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Lost Dutchman Mine - Page 2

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The next person to come across the mine was a man named Dr. Abraham Thorne. In 1865, Thorne was working as an army doctor at Fort McDowell, Arizona. During this time, the Apache had turned their wrath against the Arizona settlers and the U.S. Army. As the Indians were subdued by the soldiers, a reservation was established near Fort McDowell, where Thorne began to provide his services. Thorne earned the respect of tribal leaders as he cared for the sick and injured, and after curing several Apache of an eye disease, he was offered an opportunity to be led to the gold in the Superstitions in 1870. However, Thorne had to agree to be blind-folded for the 20 mile trip. When the doctor agreed, he was taken to a place that was allegedly near the mine, where a pile of gold ore had been stacked near the base of the canyon wall.

 

Allowed to remove the blindfold, Thorne found himself in a canyon where a large unusual rock pinnacle loomed to the south. The Apache let him pick up as much as he could before the doctor was once again blind-folded for the return trip. Thorne sold the ore for some $6,000, making him a wealthy man. However, some time later legend tells us that Dr. Thorne determined that he would try to find the place again. Gathering up a few of his friends, the group amazingly stumbled onto the mine’s location. After filling their saddle bags with as much gold as they could carry, they started to Phoenix, but never lived to enjoy the wealth. They were discovered by the Apache, who killed them before they could escape with the gold.

 

Fort McDowell

Old Fort McDowell, photo by Tom McCurnin, courtesy Ghosttowns.com

 

 

 

 

Alleged photo of Jacob WaltzIn the 1870’s, Jacob Waltz (or Walz,) who had befriended one of the Peralta heirs, was allegedly told the location of the mine. Waltz, a German immigrant, who had relocated to Arizona some years previous, worked as a prospector and owned a homestead on the northern side of Superstition Mountain.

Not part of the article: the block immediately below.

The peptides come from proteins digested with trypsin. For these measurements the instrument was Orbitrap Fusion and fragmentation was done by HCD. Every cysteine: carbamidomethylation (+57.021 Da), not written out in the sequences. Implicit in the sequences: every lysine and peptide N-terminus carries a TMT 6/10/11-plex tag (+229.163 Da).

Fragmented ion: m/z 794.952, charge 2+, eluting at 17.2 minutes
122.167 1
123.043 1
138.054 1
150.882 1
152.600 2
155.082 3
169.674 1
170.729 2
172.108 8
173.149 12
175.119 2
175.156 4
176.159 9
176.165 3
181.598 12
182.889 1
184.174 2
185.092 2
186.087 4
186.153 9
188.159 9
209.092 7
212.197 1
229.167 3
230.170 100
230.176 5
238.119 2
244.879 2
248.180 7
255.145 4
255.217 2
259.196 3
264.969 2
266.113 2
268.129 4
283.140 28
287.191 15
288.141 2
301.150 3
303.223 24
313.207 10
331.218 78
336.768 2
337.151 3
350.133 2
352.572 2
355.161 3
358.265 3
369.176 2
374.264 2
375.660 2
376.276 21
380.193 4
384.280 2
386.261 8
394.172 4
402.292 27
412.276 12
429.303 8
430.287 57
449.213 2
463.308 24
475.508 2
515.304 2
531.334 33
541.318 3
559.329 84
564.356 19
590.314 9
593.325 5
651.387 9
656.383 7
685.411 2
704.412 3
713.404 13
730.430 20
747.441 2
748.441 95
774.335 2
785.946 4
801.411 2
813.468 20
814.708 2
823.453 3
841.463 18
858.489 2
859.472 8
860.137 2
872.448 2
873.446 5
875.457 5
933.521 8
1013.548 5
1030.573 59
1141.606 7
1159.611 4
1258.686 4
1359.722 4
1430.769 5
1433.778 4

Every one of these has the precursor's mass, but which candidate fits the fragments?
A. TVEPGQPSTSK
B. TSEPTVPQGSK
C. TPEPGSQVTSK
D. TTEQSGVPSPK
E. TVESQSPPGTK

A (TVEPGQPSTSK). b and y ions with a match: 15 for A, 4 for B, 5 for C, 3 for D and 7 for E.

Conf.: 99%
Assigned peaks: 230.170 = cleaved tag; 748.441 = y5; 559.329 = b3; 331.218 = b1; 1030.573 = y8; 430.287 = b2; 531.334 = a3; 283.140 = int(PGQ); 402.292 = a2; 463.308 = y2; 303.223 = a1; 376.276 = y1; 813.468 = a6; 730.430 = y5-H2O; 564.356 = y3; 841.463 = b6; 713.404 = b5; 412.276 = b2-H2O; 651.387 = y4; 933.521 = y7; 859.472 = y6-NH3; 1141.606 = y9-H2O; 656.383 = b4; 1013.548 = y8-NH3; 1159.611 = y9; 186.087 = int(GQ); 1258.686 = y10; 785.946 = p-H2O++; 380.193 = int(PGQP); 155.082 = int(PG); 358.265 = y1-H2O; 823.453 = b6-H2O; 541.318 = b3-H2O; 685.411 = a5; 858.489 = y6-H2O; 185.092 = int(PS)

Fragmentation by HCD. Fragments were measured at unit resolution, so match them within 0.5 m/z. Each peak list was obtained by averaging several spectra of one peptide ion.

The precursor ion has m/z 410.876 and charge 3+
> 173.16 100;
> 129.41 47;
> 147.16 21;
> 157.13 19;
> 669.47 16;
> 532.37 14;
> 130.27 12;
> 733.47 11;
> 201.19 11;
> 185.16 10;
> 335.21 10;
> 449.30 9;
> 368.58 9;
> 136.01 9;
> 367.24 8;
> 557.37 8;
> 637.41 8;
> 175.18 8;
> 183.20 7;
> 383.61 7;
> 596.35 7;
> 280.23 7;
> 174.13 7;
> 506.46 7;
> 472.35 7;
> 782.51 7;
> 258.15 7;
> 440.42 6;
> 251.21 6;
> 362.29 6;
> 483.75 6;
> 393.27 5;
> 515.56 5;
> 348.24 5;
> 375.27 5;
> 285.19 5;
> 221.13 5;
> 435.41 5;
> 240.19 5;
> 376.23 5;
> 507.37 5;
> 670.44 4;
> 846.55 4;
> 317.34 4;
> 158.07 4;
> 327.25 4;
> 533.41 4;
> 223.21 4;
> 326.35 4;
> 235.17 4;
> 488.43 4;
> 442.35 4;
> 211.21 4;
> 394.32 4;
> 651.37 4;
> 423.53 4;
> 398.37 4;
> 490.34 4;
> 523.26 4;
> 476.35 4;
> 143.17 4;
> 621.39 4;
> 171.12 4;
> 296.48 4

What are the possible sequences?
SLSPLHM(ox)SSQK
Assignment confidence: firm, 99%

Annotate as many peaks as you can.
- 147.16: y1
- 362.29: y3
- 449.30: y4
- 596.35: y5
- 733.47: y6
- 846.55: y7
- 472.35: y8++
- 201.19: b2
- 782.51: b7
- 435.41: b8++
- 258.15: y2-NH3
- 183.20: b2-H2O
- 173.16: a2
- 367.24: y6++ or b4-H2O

However, before relocating to what is now Pinal County, Arizona, Waltz worked at the Henry Wickenburg’s Vulture Gold Mine near Wickenburg, Arizona. While there, he met an Apache girl named Ken-tee, who despite the fact that Waltz was almost 60 years-old, became his mistress. Later, Waltz was suspected of high-grading ore from the Vulture Mine and was dismissed.

 

It was then that the pair moved near the Superstition Mountain range. Another version of the tale states that Waltz actually learned of the mine’s location from Ken-tee. In retaliation, the Apache, who were convinced that ken-tee had betrayed the site of their secret shrine, they attacked Waltz and his Indian mistress, seizing Ken-tee and cutting out her tongue. Waltz; however, was able to escape and before long was running a saloon in Tortilla Flats.

 

However, by 1877, he and another man by the name of Jacob Weiser (or Wisner,) returned to the Superstitions. Not long after, the miners began to pay for supplies in nearby Phoenix with high grade gold ore, but they never stated where it was coming from nor ever filed a claim.